Kawhi Leonard scored 30 points and the Toronto Raptors moved halfway to their first NBA title on Wednesday by defeating the injury-hit Golden State Warriors 123-109 in the NBA Finals.
Kyle Lowry added 23 points and nine assists while Danny Green and Pascal Siakam each contributed 18 points as the Raptors seized a 2-1 lead in the best-of-seven series, which continues Friday in Oakland.
“Each game’s critical and the next one will be as critical as tonight’s was,” Raptors coach Nick Nurse said. “I give our guys a lot of credit.”
Stephen Curry scored a career playoff high 47 points and added eight rebounds and seven assists for a defending champion Golden State squad playing without guard Klay Thompson due to a left hamstring strain and forward Kevin Durant with a right calf injury.
“Steph was unbelievable,” Warriors coach Steve Kerr said. “He does things I don’t think anybody has done before. He’s amazing.”
Green started 6-of-8 from 3-point range, sparking a late third-quarter run that gave Toronto momentum for good.
“Danny’s buckets I think boosted our whole team’s confidence because we’re used to most of the year relying on those,” Nurse said.
Golden State fell behind by as many as 14 points in the first half and pulled no closer than seven in the second half despite staying within reach thanks to Curry’s one-man heroics.
“We answered a lot of runs, down to seven a bunch, and came back and scored a bucket or hit a three or whatever,” Nurse said. “Each time they chipped we answered back and that’s what you got to do if you’re going to keep your lead.”
The Warriors seek a third straight crown and their fourth in five seasons while the Raptors are in the first finals of their 24-season history.
“We’ve got to continue to work and play hard,” Lowry said. “The guys were on me to be aggressive and I did play more aggressive in this atmosphere. It meant a lot.”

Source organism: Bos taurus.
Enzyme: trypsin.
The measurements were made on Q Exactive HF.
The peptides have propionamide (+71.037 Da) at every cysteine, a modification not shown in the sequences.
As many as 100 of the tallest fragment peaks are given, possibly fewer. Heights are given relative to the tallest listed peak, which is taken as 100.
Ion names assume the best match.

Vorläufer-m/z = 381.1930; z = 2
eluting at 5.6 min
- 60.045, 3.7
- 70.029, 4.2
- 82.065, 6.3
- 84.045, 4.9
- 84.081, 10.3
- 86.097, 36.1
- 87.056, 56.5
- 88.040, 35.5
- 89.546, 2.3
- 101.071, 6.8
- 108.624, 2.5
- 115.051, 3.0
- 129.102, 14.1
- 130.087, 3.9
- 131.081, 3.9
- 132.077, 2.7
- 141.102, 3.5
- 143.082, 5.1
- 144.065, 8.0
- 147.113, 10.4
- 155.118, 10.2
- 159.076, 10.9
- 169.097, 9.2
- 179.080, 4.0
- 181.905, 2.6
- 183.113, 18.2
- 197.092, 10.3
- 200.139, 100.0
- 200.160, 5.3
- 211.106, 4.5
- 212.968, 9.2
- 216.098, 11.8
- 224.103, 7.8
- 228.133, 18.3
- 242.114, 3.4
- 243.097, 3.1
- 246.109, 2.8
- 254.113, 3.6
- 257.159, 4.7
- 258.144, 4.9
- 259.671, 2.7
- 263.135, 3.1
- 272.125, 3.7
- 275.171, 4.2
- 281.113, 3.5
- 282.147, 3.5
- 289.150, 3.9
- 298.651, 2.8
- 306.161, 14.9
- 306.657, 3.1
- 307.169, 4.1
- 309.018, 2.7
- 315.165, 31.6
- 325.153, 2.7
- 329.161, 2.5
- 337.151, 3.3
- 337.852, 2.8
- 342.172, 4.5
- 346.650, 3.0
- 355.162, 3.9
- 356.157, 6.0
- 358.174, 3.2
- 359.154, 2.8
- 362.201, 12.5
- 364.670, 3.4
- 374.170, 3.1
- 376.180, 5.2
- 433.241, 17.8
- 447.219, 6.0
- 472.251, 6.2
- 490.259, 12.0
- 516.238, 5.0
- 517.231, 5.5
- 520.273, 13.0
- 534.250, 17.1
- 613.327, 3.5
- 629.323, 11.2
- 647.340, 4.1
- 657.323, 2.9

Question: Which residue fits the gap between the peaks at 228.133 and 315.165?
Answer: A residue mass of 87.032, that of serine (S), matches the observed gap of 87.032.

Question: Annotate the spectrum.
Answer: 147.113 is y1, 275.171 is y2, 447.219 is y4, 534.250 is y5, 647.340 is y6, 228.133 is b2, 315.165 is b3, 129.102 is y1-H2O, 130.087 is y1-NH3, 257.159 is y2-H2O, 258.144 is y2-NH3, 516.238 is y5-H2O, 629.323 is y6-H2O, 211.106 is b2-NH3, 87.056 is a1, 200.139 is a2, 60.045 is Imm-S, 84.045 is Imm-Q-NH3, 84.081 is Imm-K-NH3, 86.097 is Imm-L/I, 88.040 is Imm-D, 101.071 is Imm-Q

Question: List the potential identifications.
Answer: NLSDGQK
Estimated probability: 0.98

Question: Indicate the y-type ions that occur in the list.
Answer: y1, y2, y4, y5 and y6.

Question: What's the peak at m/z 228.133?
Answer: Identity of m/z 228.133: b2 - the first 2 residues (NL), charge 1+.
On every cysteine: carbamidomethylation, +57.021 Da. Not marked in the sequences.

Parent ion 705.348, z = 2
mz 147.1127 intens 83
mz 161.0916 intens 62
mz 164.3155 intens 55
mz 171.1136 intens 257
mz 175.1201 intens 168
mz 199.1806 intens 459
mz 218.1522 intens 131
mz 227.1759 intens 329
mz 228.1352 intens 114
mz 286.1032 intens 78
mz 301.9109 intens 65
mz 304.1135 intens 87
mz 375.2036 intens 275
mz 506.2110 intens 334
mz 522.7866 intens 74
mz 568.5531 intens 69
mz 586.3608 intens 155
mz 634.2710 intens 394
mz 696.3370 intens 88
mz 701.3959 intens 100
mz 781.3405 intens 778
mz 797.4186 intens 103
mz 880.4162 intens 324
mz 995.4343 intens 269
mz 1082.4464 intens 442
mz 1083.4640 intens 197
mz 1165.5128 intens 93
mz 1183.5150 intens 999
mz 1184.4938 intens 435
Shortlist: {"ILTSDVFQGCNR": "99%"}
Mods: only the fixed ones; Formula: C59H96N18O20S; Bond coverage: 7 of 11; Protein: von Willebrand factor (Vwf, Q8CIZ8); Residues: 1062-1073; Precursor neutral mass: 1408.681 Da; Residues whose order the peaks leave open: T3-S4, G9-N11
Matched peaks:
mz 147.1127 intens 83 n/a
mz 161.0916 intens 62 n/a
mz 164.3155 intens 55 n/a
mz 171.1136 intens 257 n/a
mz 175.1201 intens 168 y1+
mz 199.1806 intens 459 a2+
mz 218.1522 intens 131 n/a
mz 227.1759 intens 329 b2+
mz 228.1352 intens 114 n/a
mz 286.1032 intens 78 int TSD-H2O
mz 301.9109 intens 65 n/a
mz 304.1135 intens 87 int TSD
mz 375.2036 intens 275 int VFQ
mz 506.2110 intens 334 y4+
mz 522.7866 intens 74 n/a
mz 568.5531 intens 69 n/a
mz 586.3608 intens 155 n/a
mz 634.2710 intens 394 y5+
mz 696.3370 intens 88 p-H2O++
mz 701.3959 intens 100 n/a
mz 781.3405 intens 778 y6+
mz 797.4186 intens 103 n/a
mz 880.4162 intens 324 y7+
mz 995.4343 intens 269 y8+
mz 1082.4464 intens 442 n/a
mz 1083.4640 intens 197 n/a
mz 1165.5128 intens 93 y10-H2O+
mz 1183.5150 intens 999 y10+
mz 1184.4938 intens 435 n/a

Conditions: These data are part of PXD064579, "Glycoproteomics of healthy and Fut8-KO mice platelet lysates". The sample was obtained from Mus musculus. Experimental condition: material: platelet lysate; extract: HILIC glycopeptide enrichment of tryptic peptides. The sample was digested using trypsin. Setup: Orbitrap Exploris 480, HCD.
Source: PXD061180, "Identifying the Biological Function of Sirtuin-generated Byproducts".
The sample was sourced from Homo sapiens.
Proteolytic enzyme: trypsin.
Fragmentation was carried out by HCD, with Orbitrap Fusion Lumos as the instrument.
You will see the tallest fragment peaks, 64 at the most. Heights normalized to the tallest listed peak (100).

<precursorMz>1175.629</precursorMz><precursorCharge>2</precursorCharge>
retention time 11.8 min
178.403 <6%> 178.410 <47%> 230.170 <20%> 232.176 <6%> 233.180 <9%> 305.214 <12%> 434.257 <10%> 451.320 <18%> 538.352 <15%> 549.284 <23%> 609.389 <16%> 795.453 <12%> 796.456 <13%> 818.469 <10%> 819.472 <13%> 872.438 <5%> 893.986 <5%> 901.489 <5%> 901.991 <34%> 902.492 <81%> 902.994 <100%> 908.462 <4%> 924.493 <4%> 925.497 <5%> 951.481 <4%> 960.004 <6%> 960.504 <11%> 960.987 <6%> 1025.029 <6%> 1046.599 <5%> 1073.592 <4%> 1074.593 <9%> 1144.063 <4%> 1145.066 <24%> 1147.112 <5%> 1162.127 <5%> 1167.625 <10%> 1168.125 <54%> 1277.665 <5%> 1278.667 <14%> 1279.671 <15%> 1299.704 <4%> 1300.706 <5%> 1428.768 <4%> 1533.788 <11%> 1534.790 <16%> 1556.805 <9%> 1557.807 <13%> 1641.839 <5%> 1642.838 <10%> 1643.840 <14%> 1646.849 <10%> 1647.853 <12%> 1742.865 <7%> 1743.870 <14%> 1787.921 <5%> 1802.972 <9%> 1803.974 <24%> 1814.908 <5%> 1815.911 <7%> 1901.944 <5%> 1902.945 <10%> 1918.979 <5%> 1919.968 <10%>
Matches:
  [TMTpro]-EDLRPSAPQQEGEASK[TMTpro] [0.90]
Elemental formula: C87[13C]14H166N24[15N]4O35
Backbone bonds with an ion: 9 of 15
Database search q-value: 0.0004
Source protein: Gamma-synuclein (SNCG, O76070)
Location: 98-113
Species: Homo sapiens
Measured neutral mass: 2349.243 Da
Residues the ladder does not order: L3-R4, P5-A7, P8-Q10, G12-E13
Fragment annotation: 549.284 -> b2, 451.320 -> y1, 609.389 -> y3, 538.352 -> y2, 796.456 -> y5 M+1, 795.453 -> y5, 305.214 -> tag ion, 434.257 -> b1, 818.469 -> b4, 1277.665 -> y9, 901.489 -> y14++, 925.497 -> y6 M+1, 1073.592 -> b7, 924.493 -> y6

Golden State decided just before tip-off to bench Thompson, a five-time NBA All-Star who averages 19.5 points. The team feared he could injure himself worse and miss more games, hoping a game’s rest – even one that snapped his run of 120 career playoff games without a miss – would ensure his health the rest of the way.
“The whole point was to not risk a bigger injury,” Kerr said. “We live with that decision. He’s got another couple days to heal. Hopefully he’ll be out there Friday.”
The Warriors can’t afford to lose another player with Kevin Durant, averaging 34.2 points, uncertain for game four, and forward Kevon Looney out for the remainder of the finals with a chest injury.
Curry scored 25 first-half points, a career high for any finals half, but the Raptors led 60-52 at half-time, Toronto double-teaming the 3-point sharpshooter while his supporting cast struggled to equal his total.
The Raptors matched their biggest first-half lead at 66-52 early in the third quarter, but Curry had nine points and Andre Iguodala added eight in a 19-12 Warriors run to pull within 78-71.
Green answered with back-to-back 3-pointers and closed a 13-5 Raptors run with another to give the visitors their biggest lead of the first three quarters at 96-80.
Curry hit four free throws in a 9-0 run as Golden State pulled within 96-89.
But Lowry answered for Toronto by scoring nine points in a 15-5 run that gave the Raptors their largest lead to that point at 111-94 with 5:42 remaining and the Warriors’ final hopes faded.
“Toronto made big shots every time they need to,” Kerr said. “And we couldn’t get over the hump. We have to play better defense out there.”
The Warriors, playing their first home game in 20 days, struggled from the start.
Leonard and Siakam each scored four points in an early 13-2 Raptors run for a 17-7 Toronto lead.
Siakam scored eight points in a 19-9 Toronto spurt that lifted the Raptors ahead 52-38 with 7:42 remaining in the second quarter.
The Raptors went cold after that, going nearly five minutes without scoring while Curry netted eight in the last 2:49 of the second quarter.